Opioids vs. placebo, nonopioid alternatives for chronic noncancer pain

December 18, 2018

Bottom Line: An estimated 50 million adults in the United States were living with chronic noncancer pain in 2016 and many of them were prescribed opioid medications, even though a clinical benefit is uncertain. This study combined the results of 96 randomized clinical trials with about 26,000 participants to compare opioids with placebo and nonopioid alternative pain medications for the treatment of chronic noncancer pain. Opioids were associated with small improvements in pain and physical functioning plus increased risk of vomiting compared with placebo. Comparisons of opioids with nonopioid pain medication alternatives suggest the benefit for pain and functioning may be similar but the quality of evidence from the studies wasn't high. None of the studies provided rates of developing opioid use disorder.
-end-
Authors: Jason W. Busse, D.C., Ph.D., McMaster University, Hamilton, Ontario, Canada, and coauthors

Related Material

The following related elements from the JAMA Network are also available on the For The Media website:

A summaryvideo for this study is available to view on this page and to embed on your website by copying and pasting the HTML code below. To download the video, email mediarelations@jamanetwork.org">mediarelations@jamanetwork.org for information.

The JAMA editorial, "Increasing Evidence for the Limited Role of Opioids to Treat Chronic Noncancer Pain," by Michael A. Ashburn, M.D., M.P.H., and Lee A. Fleisher, M.D., of the University of Pennsylvania, Philadelphia.

To Learn More: The full study is available on the For The Media website.

(doi:10.1001/jama.2018.18472)

Editor's Note: The article includes conflict of interest and funding/support disclosures. Please see the article for additional information, including other authors, author contributions and affiliations, financial disclosures, funding and support, etc.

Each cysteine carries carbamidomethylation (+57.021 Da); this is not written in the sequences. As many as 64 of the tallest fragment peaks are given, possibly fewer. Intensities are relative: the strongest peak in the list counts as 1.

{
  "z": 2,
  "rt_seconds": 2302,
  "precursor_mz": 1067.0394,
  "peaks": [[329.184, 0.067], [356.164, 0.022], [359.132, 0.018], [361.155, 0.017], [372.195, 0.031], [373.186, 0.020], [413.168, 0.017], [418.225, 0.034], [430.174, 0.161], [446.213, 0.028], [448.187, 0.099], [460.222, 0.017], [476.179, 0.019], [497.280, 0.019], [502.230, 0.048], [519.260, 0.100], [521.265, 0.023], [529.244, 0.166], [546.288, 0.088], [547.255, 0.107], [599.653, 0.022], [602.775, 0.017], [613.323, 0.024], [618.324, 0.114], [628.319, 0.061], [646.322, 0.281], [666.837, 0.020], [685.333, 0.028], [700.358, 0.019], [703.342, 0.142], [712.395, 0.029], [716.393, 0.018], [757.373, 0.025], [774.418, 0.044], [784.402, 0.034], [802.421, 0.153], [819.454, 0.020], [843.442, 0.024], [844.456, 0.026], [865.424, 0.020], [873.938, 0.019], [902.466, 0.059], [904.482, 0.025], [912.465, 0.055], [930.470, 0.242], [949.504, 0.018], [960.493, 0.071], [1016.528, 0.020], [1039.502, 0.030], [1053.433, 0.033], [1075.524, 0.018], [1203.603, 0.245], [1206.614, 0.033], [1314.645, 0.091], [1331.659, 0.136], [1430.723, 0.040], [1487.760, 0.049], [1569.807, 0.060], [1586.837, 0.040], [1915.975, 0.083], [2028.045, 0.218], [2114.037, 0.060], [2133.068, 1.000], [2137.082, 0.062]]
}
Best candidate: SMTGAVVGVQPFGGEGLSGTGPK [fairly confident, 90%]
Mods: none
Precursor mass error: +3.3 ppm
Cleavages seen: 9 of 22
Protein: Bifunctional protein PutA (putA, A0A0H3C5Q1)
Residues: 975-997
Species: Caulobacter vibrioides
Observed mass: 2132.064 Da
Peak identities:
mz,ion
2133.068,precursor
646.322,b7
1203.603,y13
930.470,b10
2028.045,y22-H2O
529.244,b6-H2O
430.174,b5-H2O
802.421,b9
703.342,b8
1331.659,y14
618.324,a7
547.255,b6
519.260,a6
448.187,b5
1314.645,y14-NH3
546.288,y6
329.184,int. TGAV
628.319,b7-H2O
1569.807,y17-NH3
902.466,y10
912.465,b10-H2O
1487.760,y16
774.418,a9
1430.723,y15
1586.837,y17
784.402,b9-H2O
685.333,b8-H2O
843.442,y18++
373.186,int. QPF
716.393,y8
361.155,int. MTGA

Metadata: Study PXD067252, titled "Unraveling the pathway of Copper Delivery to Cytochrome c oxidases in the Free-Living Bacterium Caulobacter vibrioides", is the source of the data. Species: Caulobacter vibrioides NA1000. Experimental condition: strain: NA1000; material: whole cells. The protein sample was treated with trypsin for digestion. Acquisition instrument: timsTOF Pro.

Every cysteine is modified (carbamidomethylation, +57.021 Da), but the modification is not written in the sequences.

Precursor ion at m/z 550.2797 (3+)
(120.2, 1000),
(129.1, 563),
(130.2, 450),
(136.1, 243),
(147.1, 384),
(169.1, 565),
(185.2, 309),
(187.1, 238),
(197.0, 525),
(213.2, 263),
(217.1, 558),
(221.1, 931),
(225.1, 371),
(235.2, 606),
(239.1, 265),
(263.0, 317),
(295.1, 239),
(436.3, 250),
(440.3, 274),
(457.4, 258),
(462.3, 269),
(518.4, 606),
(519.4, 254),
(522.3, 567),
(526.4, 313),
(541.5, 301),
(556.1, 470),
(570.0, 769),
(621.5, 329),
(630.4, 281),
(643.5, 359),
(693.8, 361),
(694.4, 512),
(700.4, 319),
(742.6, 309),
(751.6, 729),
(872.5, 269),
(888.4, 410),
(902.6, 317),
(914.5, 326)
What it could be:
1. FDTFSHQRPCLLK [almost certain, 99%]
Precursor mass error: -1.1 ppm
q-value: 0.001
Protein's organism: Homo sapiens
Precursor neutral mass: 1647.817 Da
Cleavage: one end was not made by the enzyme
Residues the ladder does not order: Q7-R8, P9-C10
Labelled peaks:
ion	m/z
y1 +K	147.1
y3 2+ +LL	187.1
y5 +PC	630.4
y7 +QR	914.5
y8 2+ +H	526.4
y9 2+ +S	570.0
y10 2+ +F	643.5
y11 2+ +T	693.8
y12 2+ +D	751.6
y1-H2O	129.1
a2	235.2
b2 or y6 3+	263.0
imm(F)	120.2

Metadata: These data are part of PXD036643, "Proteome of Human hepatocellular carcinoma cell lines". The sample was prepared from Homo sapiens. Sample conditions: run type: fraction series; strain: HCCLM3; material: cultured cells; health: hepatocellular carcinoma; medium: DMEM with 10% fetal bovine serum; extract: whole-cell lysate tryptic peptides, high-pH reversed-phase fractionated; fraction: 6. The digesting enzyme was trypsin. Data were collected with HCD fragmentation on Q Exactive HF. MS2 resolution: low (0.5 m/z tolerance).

,p>Want to embed a link to this study in your story? Link will be live at the embargo time: http://jamanetwork.com/journals/jama/fullarticle/10.1001/jama.2018.18472

JAMA

Related Pain Articles from Brightsurf:

Pain researchers get a common language to describe pain
Pain researchers around the world have agreed to classify pain in the mouth, jaw and face according to the same system.

It's not just a pain in the head -- facial pain can be a symptom of headaches too
A new study finds that up to 10% of people with headaches also have facial pain.

New opioid speeds up recovery without increasing pain sensitivity or risk of chronic pain
A new type of non-addictive opioid developed by researchers at Tulane University and the Southeast Louisiana Veterans Health Care System accelerates recovery time from pain compared to morphine without increasing pain sensitivity, according to a new study published in the Journal of Neuroinflammation.

The insular cortex processes pain and drives learning from pain
Neuroscientists at EPFL have discovered an area of the brain, the insular cortex, that processes painful experiences and thereby drives learning from aversive events.

Pain, pain go away: new tools improve students' experience of school-based vaccines
Researchers at the University of Toronto and The Hospital for Sick Children (SickKids) have teamed up with educators, public health practitioners and grade seven students in Ontario to develop and implement a new approach to delivering school-based vaccines that improves student experience.

Pain sensitization increases risk of persistent knee pain
Becoming more sensitive to pain, or pain sensitization, is an important risk factor for developing persistent knee pain in osteoarthritis (OA), according to a new study by researchers from the Université de Montréal (UdeM) School of Rehabilitation and Hôpital Maisonneuve Rosemont Research Centre (CRHMR) in collaboration with researchers at Boston University School of Medicine (BUSM).

Becoming more sensitive to pain increases the risk of knee pain not going away
A new study by researchers in Montreal and Boston looks at the role that pain plays in osteoarthritis, a disease that affects over 300 million adults worldwide.

Pain disruption therapy treats source of chronic back pain
People with treatment-resistant back pain may get significant and lasting relief with dorsal root ganglion (DRG) stimulation therapy, an innovative treatment that short-circuits pain, suggests a study presented at the ANESTHESIOLOGY® 2018 annual meeting.

Sugar pills relieve pain for chronic pain patients
Someday doctors may prescribe sugar pills for certain chronic pain patients based on their brain anatomy and psychology.

Peripheral nerve block provides some with long-lasting pain relief for severe facial pain
A new study has shown that use of peripheral nerve blocks in the treatment of Trigeminal Neuralgia (TGN) may produce long-term pain relief.

Read More: Pain News and Pain Current Events
Brightsurf.com is a participant in the Amazon Services LLC Associates Program, an affiliate advertising program designed to provide a means for sites to earn advertising fees by advertising and linking to Amazon.com.